Copy Writing In copy writing, less is more. One of the first things I tell my copy writers is “Nobody reads anymore.” Now we all know that is not entirely true, but what is true is that video is replacing copy. If a picture is worth a thousand words, a video is worth ten thousand words. We have one client for whom we have to shrink the font and decrease the margins on paper for almost every letter their pastor writes. If you have to shrink the font and shrink the margins to get all the words on the paper, you have too many words. A good rule of thumb is that if you cannot say it in writing in less than 150 words, record a video.

Diversity Matters Sunday morning at 11:00 a.m. has been called the most segregated hour in the United States. The truth is that when people look at your communications, your church, your website on social media, they are looking to see people who look like them. Young, old, single, children, black, white, brown, yellow, men and women, and so on: Make sure you represent as much diversity as you possibly can in all your communications.

Frequency It is far better to tell someone one thing five times than five things one time. Unfortunately, to make this happen, someone is going to be disappointed. The knitting circle and the book club may have to sacrifice one of their communication spots for the parent’s day out and the community meal.

Pay for Experience Whenever possible, hire or engage skilled professionals to create your content and produce it. In my new book Connect, I talk about how connection is the tip of the spear of disciple-making and disciple-making is the reason we are here. However, so much of church and ministry communications in the church today are being produced and managed by people who know very little about the science. A worship leader who owns an Apple computer becomes the graphic designer. A youth pastor who made a blog becomes the webmaster. Having created a blog does not make a person a webmaster any more than owning a wrench makes someone a plumber. However, the same church that will hire and engage a licensed plumber to fix the leaking water heater will engage just about anyone willing to do the job for little or no pay when it comes to creating and producing communication. Don’t relegate one of the most important mission-critical processes the church has to inexperienced amateurs and novices.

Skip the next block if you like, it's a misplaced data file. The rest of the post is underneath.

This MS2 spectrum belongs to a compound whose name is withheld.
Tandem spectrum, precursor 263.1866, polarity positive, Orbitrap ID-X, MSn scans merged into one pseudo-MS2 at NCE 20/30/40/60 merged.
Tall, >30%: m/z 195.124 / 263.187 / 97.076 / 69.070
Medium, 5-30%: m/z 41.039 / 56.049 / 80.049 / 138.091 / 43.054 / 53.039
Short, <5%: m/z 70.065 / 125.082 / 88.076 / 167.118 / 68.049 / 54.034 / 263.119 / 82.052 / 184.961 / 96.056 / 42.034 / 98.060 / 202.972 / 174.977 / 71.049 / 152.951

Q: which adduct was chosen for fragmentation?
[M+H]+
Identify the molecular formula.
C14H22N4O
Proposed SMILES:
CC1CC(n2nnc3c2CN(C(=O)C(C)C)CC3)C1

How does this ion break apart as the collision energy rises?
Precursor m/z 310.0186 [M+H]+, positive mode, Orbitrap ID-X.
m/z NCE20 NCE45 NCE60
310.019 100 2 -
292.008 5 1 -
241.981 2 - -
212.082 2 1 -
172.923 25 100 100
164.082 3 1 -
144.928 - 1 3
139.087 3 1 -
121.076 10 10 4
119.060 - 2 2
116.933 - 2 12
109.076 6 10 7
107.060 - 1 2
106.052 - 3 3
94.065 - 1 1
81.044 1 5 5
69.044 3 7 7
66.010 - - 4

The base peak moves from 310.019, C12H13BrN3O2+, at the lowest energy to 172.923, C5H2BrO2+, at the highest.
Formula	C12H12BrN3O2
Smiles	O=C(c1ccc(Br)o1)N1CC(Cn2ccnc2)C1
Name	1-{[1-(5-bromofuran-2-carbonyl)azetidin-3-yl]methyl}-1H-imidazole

Understand the Process Creativity is a process, and so is production, and process takes time. People need time to execute vision. Content is a byproduct of the marriage between creativity and production. In the process of creating content there is a back-off schedule. To create a back-off schedule, you start with the date of the event or service you want to tell people about. Then you back up (on the calendar) the day(s) you want people informed about the event or service in question (called “the drop date”). If a piece is going to be mailed, you have to back up about ten days for the U.S. mail. Then you have to back off again the time for the printer to print, the graphic artist to create, the writer to write, the creative team to come up with the concept, and so on. Between each of these efforts you have to allow for time to make edits. All in all, a simple letter can take four to six weeks to properly develop and execute.

Honor the production schedule and expect people to do what they say they will do and be on time. Not only will your results improve but so will your production capacity.


Sit down with someone who creates content for your ministry and review some communication content. Review how the content encourages people to come, connect, and grow. Ask the person who produced the content: “How does this content convey our brand story?”